DeSean Jackson was born to best ball. And with the deep-threat dynamo moving to Tampa Bay, his draft stock is now among the highest of any team’s second wide receiver.
The 2017 draft season presents no shortage of opportunities to buy players who have a host of things going for them – whether it be their situation, talent, or some other factor – for cheaper than a similar, more expensive player.
This time out, I answer the question – why draft DeSean Jackson when another WR who was also born to best ball is available a few rounds later?
Full disclosure – I have drafted and will continue to draft DeSean Jackson in best ball leagues this year. I like his chances of returning value at a sixth-round ADP. But where I haven’t been picking up Jameis Winston’s newest weapon, I’m keeping an eye out for another guy who is always a threat to put up a huge week.
You might remember him as the 1,000-yard sophomore receiver who suffered through a somewhat bizarre injury last year.
JOHN BROWN IS BACK, BABY!
That’s the word at least, after sickle-cell concerns contributed heavily to John Brown’s let down last season. But not so long ago, in 2015, Brown was a 1,000-yard, breakout speedster named Smokey who put up a season that looks like the type of year DeSean Jackson usually posts.
John Brown is not the deep threat DeSean Jackson is; their yards per reception numbers make that obvious, but no one is Jackson’s equal in that department. However, it’s quite possible that John Brown exceeds Jackson’s target totals in 2017. Brown received more targets in each of his first two seasons than Jackson saw in those years, meaning that, other than last year (when Brown was sick), Jackson has never had more targets than Brown in a season.
It’s also fair to wonder if DeSean Jackson actually sees a decline in targets in Tampa Bay. Mike Evans has been a target hog, with 319 balls heading his way over the past two seasons. That’s probably not sustainable, but I still expect Evans to be a target beast. The Buccaneers also added tight end O.J. Howard and WR Chris Godwin in the draft and had no major pass-catching departures from last season.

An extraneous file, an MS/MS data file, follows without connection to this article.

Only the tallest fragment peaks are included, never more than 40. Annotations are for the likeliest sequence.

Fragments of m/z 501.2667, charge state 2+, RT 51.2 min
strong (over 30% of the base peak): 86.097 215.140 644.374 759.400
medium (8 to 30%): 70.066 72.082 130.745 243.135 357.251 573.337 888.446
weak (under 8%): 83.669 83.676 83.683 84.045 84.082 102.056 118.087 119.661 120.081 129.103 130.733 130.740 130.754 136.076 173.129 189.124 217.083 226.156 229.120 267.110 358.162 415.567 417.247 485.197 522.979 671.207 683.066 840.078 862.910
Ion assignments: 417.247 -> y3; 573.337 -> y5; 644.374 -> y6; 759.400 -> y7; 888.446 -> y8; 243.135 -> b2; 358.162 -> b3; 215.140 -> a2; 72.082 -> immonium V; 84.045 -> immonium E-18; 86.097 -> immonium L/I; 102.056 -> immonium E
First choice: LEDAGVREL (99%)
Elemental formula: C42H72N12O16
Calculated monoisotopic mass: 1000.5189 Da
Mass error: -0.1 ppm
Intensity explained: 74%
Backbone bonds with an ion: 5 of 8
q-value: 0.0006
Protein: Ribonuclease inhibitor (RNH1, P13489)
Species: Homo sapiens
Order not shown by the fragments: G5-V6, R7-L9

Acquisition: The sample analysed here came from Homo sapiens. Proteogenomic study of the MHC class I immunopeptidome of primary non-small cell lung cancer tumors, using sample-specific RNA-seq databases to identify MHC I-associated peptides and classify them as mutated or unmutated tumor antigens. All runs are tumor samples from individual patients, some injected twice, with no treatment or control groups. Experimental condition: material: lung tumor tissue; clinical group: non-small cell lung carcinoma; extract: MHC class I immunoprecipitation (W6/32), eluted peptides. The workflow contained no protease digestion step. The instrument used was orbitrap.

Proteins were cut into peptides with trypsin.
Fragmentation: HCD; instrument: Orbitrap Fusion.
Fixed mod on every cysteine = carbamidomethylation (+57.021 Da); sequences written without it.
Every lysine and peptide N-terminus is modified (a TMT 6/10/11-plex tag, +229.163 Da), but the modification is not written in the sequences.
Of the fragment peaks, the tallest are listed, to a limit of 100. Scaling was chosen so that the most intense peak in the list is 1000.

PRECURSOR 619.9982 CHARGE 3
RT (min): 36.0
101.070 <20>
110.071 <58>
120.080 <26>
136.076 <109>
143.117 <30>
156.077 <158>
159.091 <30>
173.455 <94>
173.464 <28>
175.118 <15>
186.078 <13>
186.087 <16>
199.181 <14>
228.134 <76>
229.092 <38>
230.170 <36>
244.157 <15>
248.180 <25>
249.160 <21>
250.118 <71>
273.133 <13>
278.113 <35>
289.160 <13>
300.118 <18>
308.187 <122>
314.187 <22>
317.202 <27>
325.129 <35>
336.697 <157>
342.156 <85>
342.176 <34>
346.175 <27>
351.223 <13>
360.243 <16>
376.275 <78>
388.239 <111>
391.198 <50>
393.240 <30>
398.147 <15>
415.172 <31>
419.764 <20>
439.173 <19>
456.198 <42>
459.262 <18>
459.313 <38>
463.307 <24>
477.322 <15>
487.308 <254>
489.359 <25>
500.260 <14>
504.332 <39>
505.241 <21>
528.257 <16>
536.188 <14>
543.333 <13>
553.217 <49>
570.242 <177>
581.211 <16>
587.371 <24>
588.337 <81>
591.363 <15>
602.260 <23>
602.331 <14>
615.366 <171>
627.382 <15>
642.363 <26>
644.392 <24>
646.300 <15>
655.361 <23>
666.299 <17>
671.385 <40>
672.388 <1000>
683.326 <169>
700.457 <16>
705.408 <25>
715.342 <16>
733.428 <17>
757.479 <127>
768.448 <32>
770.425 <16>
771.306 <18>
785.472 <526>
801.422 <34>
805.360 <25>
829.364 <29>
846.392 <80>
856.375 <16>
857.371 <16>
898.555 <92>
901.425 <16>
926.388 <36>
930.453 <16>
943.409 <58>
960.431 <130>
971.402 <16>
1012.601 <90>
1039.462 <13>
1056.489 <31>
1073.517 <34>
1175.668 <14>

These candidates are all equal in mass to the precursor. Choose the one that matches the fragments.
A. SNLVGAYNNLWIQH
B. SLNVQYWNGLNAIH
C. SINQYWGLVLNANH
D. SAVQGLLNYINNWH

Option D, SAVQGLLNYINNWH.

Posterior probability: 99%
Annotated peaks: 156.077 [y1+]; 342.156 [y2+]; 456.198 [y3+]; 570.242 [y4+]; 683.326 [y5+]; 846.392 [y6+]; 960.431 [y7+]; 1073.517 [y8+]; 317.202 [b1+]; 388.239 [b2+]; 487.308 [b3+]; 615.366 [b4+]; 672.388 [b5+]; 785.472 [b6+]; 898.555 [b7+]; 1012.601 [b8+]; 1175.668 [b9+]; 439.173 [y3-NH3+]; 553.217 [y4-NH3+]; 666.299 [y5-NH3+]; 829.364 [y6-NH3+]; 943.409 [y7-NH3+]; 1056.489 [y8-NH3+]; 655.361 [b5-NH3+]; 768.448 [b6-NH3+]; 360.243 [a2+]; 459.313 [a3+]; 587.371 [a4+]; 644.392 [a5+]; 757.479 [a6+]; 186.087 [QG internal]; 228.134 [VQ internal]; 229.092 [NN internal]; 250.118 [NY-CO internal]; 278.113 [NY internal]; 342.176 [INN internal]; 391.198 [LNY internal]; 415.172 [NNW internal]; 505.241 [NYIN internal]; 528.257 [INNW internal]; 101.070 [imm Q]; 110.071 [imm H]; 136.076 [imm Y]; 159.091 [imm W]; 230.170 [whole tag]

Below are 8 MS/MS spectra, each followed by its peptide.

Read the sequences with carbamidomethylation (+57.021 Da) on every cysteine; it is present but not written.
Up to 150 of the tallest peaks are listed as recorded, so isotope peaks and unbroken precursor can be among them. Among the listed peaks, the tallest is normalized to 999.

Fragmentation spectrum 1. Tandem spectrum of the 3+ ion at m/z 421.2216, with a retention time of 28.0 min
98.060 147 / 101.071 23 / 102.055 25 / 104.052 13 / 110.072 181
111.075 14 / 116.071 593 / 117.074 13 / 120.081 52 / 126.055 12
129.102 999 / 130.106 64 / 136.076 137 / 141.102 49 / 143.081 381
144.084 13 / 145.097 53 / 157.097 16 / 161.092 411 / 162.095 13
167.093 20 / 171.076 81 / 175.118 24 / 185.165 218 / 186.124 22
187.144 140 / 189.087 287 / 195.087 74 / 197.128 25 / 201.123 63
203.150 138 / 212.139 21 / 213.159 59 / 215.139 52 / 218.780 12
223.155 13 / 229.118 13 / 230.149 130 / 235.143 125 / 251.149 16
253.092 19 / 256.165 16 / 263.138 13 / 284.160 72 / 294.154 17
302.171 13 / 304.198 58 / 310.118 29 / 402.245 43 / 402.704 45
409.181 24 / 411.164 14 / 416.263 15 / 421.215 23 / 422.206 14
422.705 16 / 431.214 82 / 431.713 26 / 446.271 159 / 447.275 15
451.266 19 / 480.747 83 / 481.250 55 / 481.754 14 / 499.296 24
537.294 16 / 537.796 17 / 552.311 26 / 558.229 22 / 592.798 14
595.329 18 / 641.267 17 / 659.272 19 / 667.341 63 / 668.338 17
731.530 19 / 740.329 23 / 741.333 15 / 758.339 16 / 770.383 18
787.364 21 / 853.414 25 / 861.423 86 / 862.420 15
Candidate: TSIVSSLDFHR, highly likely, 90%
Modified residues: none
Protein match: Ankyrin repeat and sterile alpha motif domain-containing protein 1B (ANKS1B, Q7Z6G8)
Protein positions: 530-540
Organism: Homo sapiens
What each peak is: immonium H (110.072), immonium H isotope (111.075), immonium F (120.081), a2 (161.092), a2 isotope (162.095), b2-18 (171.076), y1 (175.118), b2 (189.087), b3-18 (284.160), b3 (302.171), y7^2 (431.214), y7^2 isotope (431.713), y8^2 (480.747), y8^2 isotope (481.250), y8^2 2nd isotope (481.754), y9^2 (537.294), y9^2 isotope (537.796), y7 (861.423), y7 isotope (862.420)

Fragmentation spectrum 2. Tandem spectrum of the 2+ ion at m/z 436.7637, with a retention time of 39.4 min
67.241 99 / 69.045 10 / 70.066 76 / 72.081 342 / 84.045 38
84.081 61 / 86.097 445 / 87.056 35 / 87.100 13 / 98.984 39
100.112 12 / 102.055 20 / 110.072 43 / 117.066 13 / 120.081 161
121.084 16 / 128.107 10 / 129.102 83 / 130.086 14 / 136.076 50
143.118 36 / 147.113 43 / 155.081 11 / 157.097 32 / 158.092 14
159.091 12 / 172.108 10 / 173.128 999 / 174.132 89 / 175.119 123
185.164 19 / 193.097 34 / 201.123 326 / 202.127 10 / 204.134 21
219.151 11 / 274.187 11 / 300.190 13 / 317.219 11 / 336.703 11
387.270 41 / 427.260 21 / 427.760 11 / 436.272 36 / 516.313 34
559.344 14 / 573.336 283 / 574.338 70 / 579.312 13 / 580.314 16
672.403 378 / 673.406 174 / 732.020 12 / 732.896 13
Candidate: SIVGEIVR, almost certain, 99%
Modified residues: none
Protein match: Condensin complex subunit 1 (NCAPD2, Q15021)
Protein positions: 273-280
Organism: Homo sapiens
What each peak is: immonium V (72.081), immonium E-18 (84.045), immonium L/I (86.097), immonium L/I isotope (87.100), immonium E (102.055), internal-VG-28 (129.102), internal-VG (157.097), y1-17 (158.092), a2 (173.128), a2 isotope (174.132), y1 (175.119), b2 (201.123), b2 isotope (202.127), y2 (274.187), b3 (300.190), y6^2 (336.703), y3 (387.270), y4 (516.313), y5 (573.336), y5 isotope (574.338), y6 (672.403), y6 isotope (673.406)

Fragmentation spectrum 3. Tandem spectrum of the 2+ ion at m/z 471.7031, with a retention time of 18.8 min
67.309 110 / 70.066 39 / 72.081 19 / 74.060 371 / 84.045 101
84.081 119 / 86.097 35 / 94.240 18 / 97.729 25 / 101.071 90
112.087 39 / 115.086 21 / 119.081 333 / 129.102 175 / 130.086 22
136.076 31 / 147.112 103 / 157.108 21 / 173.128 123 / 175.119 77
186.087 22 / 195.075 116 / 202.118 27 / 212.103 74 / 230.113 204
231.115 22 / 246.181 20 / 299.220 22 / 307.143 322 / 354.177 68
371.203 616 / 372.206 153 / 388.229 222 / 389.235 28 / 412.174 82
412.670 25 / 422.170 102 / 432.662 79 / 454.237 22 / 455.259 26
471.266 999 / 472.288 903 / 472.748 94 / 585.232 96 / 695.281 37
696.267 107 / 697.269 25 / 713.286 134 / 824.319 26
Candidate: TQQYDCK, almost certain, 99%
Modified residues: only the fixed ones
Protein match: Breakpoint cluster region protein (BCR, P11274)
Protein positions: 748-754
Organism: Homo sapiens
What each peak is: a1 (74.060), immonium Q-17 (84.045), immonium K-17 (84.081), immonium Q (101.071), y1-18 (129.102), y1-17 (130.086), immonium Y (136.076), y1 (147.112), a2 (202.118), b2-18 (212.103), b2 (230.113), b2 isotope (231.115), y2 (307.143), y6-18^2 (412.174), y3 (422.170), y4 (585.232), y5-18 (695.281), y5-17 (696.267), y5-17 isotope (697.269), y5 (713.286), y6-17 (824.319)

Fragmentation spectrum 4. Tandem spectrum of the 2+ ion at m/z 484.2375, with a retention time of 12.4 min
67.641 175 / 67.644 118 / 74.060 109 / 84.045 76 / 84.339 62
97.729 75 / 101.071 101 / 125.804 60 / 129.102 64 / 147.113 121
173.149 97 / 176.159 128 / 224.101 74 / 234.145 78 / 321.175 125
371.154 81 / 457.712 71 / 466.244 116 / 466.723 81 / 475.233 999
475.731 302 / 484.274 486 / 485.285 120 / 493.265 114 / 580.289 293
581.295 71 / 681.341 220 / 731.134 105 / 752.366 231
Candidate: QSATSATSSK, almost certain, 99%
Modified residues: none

Our RotoViz staff projections have Jackson with 96 targets and Brown with 103.
In a sure case of recency bias, drafters seem to be forgetting just how good John Brown was at his best. Playing for the same coach and quarterback he has now, and facing internal WR competition from Michael Floyd, Brown finished as the WR23 in 2015.
Using the RotoViz Game Splits App to isolate his 2016 season, we can see just how much of an effect that sickle-cell sickness had on Brown.
All of Brown’s career stats were down significantly.
If you chose to believe reports that doctors have zeroed in on the problem and removed a cyst on his spine which may also have been contributing to his health issues, then you should have no problem believing that John Brown is a great bargain.
We’ve witnessed him producing at a WR2 level, and he’s still just 25-years old.
The price difference here is not huge here, with Jackson going 77th and Brown the 91st player off the board.
However, assuming his health has returned, there stands an excellent chance that these two finish quite close in the final WR rankings.
I’m not going to tell you to pass on drafting DeSean Jackson in 2017, but if you miss out, or are going Zero RB and picking up RBs in round six instead, John Brown looks like a great alternative in best ball leagues.